by Sean
Please note: MP3s are only kept online for a short time, and if this entry is from more than a couple of weeks ago, the music probably won't be available to download any more.


The Radio Four - "How Much I Owe". The newest issue of the book-length journal known as Yeti has great drawings by Julianna Bright and Nicole J Georges, a collection of amazing pre-1950 photos (of Sydney, Australia crime-scenes and criminals), a conversation with Octavia Butler (rip), a suprisingly medicated tour-diary by Okkervil River's Will Sheff, and a hysterical, fascinating interview of Destroyer's Dan Bejar, by an 8 year old kid. It also has a free compilation CD with unreleased tracks by Page France, Okkervil River, We/Or/Me, The Blow -- and weirder things too. There's at least a couple of songs I'll probably end up sharing with you.

This is one of 'em.

As the liner-notes attest, these days "Radio 4" is likely to evoke either the BBC or a NY garage-rock band of the same name. But if we roll back to 1955, this was Radio Four: a "family quartet" about whom "not a whole heck of a lot" is known. I will infer what Mike McGonigal restrains himself from doing: if it was a family quartet, called the Radio Four, then clearly their last name must have been Radio. That's as far as I'm willing to extrapolate, so I'll turn to plain fiction as I name them, the Radio Four. Pop will be ole' Aloysius Radio, and maybe his younger brother Ishamael ("Ishkabibble") Radio. Aloysius' sons are both members of the Four: Marcus Radio later quits music to become an architect, specialising in steeples; Little Shelley Radio wins a trip to France when working as a refrigerator salesman and while there tries a truffle mushroom for the first time. He and his wife both decide that truffles are the truest signs of God they've ever seen, and devote the rest of their lives to the fungus.

And while Marcus' steeples still stand; while Ishkabibble's burbling laugh is still remembered by citizens of Cranberry, MS; while Aloysius' grave-stone sits in strange proximity to the oldest weeping willow in the United States; and while Michelin-starred chefs across the American south will tell you of the Mr Radio who taught them everything they know about the truffle... it's "How Much I Owe" that had the greatest lasting impression on the happiness of humanity. Because every time the song is played, a soul is saved, an angel born, a lame man lifted to his feet and a bird kissed by the gold hot sun.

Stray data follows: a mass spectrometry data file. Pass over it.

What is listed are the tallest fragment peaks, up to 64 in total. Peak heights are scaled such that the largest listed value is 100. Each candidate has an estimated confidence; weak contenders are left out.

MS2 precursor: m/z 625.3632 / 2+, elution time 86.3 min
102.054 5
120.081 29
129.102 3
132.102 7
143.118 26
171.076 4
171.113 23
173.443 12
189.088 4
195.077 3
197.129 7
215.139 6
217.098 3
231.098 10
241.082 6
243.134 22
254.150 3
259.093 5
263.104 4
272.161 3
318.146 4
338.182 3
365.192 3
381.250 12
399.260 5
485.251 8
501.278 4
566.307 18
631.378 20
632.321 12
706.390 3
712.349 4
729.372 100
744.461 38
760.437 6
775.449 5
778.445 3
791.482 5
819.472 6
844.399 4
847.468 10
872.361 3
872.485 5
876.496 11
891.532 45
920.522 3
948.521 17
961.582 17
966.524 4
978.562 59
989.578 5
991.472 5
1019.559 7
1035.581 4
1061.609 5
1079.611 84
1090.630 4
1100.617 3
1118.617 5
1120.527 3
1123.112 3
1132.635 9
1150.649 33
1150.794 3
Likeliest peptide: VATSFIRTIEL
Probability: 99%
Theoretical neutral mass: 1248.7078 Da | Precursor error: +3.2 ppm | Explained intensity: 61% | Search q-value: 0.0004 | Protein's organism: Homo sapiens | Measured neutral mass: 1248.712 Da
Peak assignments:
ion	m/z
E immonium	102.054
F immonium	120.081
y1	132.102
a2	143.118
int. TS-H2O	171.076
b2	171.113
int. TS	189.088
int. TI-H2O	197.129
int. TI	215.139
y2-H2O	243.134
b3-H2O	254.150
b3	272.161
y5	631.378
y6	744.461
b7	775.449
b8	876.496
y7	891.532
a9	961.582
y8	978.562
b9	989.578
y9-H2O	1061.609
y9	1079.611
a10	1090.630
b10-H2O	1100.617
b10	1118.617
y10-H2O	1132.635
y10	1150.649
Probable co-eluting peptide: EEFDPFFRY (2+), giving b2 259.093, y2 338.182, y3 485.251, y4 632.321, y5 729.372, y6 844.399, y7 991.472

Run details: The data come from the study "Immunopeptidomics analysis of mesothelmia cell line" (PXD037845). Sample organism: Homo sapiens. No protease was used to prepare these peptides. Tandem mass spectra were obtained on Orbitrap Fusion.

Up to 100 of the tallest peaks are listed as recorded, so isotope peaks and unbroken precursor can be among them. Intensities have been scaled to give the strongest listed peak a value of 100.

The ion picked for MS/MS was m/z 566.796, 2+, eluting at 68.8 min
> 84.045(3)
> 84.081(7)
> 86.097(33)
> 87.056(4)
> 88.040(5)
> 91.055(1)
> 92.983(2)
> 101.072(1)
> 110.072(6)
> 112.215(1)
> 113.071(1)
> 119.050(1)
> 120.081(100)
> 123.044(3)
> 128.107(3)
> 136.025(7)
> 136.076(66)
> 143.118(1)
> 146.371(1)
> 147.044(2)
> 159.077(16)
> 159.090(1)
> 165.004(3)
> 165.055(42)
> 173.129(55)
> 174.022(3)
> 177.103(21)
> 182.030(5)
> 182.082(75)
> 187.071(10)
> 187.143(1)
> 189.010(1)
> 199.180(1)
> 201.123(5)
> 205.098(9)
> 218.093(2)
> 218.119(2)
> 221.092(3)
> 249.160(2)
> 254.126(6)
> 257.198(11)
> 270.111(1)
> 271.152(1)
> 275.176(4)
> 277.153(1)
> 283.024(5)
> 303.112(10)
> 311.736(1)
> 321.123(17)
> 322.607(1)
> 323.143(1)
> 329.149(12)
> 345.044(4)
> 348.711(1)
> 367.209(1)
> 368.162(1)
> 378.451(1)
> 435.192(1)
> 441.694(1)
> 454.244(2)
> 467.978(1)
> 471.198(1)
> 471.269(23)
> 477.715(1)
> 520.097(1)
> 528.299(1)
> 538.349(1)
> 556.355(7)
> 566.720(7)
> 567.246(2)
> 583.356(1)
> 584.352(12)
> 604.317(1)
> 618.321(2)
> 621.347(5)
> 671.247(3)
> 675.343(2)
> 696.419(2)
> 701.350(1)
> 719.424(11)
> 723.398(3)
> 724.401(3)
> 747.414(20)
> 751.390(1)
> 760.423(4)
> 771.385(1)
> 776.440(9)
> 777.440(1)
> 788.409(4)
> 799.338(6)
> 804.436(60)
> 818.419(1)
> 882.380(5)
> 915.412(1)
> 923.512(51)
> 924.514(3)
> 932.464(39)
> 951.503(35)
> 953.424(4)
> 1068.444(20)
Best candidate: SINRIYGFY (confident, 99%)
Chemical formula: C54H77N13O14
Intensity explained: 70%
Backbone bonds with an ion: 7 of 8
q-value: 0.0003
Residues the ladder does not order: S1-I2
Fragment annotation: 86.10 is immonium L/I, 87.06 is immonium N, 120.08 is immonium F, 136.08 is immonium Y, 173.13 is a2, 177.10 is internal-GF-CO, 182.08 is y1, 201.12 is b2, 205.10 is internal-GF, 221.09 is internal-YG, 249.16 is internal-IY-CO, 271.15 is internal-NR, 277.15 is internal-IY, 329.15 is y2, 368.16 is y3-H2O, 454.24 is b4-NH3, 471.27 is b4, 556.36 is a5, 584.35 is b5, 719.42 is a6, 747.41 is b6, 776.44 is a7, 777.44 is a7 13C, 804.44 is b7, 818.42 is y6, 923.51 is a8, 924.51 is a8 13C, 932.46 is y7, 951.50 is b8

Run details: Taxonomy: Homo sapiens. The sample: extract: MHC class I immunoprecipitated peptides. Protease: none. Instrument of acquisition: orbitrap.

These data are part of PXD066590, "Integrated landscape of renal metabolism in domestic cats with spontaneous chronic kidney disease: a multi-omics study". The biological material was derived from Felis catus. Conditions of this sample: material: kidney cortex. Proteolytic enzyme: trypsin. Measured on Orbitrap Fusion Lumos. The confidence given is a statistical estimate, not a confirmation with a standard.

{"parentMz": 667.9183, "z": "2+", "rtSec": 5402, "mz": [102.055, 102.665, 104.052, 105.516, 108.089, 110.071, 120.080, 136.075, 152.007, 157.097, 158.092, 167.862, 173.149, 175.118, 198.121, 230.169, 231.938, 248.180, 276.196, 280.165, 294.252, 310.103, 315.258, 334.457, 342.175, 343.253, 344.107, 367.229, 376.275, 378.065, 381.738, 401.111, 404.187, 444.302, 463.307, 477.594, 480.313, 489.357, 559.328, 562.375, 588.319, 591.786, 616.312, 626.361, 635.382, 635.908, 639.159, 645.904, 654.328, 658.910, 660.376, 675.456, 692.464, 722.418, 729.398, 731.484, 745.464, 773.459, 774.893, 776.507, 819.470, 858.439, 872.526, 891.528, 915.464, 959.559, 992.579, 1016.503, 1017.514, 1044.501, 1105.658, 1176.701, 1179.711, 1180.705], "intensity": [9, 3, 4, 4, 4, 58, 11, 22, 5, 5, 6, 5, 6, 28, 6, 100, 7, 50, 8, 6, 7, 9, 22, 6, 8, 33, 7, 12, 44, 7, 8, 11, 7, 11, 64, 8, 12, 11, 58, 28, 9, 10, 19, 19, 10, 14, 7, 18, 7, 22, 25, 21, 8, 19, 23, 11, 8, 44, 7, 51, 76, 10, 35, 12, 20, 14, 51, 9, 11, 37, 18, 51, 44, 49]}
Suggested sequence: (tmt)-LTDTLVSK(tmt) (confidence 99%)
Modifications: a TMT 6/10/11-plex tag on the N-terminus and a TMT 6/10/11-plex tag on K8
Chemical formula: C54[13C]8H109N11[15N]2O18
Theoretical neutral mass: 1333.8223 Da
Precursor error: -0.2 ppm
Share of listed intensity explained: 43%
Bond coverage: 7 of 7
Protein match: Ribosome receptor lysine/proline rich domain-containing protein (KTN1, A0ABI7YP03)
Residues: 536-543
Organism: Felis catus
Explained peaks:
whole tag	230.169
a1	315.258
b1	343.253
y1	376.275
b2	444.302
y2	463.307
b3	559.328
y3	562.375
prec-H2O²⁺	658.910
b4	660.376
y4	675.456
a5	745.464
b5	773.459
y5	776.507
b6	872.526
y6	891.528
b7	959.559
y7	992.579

[buy Yeti / try to buy the Radio Four on CD]

The Frames - "Bad Bone". This is a song laced with the full & terrible, wine-red and cocoa-black temptation of the downward spiral. When I listen to it: I sink.

It starts so simply, so dully twilit, Glen Hansard singing his silly lines about a "bad bone inside of [him]". Please. And yeah then the violin comes in, the bass and drums - but still, no, there's nothing to trap you. A few lines catch your (my) ear, things that hook parts of your minds' eye - "You were naked on the balcony"... But no it's not until the closing minute and a half when you realise that all that came before was promise; the muddy moody indie rock just a path to a starry, sick sweet blur. "To die with you upon the vine," Hansard sings, and it is so fucking enticing. The guitars bloom like nightshade and the strings coax you all the way to where you break your own red beating heart.

The new album by Ireland's The Frames is out now in Ireland. (Anti will be releasing it abroad in 2007.)

[buy / The Frames' Glen Hansard is on a semi-solo tour in the USA in October]



Tuwa's story about Shuggie Otis is absolutely one of my favourite posts of the year. Something that we struggle for on these very pages: a fiction about a song, saying more than the truth could. (If you like Said the Gramophone, I suspect you'll like this.)